Ground-based Renewable ThermalEdit

A ground heat exchanger (GHEX) is an area of the earth that is used as an annual cycle thermal battery. These thermal batteries are un-encapsulated areas of the earth into which pipes have been placed in order to transfer thermal energy. Energy is added to the GHEX by running a higher temperature fluid through the pipes and thus raising the temperature of the local earth. Energy can also be taken from the GHEX by running a lower temperature fluid through those same pipes.

GHEX thermal batteries are implemented in two forms. The picture above depicts what is known as a "horizontal" GHEX where trenching is used to place an amount of pipe in a closed loop in the ground. GHEX's are also formed by drilling boreholes into the ground, either vertically or horizontally, and then the pipes are inserted in the form of a closed-loop with a "u-bend" fitting on the far end of the loop. These drilled GHEX thermal batteries are also sometimes called "borehole thermal energy storage systems".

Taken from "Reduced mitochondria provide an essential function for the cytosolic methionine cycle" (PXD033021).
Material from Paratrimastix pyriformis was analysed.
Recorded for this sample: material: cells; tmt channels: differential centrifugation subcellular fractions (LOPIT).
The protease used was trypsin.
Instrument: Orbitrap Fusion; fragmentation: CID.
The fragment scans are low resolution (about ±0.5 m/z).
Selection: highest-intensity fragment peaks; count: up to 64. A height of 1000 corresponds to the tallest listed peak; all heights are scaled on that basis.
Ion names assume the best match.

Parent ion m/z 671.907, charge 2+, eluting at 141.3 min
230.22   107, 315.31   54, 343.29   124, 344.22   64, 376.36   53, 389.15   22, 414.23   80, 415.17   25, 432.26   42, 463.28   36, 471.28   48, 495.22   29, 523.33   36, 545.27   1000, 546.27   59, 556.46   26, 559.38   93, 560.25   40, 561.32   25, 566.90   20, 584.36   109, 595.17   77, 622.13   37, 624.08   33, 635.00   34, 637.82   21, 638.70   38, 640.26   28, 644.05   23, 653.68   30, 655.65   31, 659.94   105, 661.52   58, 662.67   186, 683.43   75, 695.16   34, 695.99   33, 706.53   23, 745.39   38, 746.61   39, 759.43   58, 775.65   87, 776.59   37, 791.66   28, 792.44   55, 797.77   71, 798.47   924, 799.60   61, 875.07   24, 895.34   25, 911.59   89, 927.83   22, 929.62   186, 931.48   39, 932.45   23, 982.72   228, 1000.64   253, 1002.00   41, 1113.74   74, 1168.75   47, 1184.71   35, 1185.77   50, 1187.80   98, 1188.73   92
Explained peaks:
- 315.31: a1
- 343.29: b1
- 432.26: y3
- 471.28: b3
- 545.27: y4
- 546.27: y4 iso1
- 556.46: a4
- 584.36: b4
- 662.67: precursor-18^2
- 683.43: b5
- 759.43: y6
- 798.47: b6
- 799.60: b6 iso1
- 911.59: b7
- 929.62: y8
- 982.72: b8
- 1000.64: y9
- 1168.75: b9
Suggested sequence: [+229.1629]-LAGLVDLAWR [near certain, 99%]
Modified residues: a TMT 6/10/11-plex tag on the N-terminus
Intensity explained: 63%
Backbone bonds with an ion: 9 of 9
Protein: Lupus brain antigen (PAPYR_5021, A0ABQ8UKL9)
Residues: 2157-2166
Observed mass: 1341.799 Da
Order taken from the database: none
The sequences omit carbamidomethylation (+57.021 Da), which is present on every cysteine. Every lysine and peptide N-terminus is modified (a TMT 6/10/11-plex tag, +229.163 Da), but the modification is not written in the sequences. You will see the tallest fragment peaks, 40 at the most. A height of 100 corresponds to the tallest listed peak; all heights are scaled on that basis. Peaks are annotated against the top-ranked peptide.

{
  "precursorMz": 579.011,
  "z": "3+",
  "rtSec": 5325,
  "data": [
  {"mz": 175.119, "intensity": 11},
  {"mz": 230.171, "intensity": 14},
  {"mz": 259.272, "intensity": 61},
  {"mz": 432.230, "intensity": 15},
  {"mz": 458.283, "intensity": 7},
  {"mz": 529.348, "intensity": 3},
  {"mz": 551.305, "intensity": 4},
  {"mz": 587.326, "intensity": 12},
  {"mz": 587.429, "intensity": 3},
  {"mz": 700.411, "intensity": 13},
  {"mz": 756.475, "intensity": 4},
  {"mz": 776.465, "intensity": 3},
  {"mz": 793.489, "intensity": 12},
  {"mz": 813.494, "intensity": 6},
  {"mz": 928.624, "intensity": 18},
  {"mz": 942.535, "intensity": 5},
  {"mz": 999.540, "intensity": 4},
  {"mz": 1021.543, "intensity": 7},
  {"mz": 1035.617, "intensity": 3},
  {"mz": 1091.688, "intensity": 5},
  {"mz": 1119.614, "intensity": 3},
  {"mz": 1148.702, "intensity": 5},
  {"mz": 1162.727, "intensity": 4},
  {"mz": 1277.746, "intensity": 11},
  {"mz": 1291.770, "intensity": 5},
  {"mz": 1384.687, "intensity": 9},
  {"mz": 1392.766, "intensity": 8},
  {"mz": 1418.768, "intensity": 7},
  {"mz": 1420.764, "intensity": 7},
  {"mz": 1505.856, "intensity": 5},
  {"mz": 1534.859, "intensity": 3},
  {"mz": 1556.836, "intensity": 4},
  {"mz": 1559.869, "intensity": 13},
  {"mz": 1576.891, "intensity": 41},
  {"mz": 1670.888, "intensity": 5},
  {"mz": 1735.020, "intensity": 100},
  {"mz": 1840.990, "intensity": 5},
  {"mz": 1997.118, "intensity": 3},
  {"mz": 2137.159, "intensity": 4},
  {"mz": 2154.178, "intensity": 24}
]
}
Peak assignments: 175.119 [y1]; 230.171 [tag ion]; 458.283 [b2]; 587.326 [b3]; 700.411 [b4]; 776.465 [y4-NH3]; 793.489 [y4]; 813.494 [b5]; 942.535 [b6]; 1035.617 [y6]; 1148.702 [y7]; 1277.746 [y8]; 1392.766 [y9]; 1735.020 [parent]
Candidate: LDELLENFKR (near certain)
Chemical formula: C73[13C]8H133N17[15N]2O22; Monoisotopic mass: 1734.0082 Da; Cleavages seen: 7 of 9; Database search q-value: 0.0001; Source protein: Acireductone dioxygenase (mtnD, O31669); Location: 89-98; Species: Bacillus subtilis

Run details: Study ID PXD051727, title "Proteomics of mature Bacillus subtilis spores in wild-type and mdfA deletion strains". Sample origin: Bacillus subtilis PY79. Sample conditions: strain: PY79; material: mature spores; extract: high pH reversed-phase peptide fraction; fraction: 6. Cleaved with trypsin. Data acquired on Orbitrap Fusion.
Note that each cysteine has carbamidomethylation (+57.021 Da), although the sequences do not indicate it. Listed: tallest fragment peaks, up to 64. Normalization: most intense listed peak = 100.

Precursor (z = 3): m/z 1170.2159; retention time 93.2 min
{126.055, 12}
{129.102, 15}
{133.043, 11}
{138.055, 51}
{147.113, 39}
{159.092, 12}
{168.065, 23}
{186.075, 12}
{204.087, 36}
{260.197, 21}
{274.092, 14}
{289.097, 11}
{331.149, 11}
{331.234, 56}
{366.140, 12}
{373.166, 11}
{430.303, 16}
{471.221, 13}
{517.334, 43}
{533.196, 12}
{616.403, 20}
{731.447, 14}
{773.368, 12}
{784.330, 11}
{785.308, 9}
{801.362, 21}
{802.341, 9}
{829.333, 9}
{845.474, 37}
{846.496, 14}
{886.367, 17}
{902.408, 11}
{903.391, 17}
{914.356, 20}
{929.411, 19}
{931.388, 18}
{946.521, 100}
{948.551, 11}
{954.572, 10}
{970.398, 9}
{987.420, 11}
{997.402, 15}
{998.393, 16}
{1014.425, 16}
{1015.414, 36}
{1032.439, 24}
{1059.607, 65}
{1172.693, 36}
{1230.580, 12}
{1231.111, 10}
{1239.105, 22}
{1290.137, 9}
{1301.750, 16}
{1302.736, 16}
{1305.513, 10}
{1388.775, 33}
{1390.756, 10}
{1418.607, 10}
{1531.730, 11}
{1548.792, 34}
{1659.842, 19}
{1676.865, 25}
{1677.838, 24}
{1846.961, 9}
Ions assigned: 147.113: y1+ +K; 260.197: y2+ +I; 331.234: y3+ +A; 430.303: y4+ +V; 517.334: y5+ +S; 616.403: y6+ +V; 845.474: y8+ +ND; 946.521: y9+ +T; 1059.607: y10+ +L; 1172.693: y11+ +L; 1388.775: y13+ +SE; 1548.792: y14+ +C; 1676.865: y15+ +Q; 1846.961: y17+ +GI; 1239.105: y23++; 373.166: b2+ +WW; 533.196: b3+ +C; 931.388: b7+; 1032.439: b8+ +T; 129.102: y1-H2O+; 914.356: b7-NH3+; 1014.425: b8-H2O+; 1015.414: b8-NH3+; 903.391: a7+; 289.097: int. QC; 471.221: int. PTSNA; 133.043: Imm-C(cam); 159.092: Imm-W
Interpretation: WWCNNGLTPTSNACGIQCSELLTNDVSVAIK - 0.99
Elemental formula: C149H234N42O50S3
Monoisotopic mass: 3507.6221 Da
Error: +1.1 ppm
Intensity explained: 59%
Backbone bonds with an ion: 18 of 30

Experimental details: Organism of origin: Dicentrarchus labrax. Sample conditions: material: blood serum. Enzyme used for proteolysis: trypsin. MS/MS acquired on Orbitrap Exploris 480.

Heat energy can be added to or removed from a GHEX Thermal Battery at any point in time. However, they are most often used as an "Annual-Cycle Thermal Battery" where energy is extracted from a building during the summer season to cool a building and added to the GHEX, and then that same energy is later extracted from the GHEX in the winter season to heat the building. This annual cycle of energy addition and subtraction is highly predictable based on energy modeling of the building served. A Thermal Battery used in this mode is a Renewable Energy source as the energy extracted in the winter will be restored to the GHEX the next summer in a continually repeating cycle. This Annual-Cycle Thermal Battery is a solar powered thermal storage because it is the heat from the sun in the summer that is removed from a building and stored in the ground for use in the next winter season for heating.

Renewable Thermal In The NewsEdit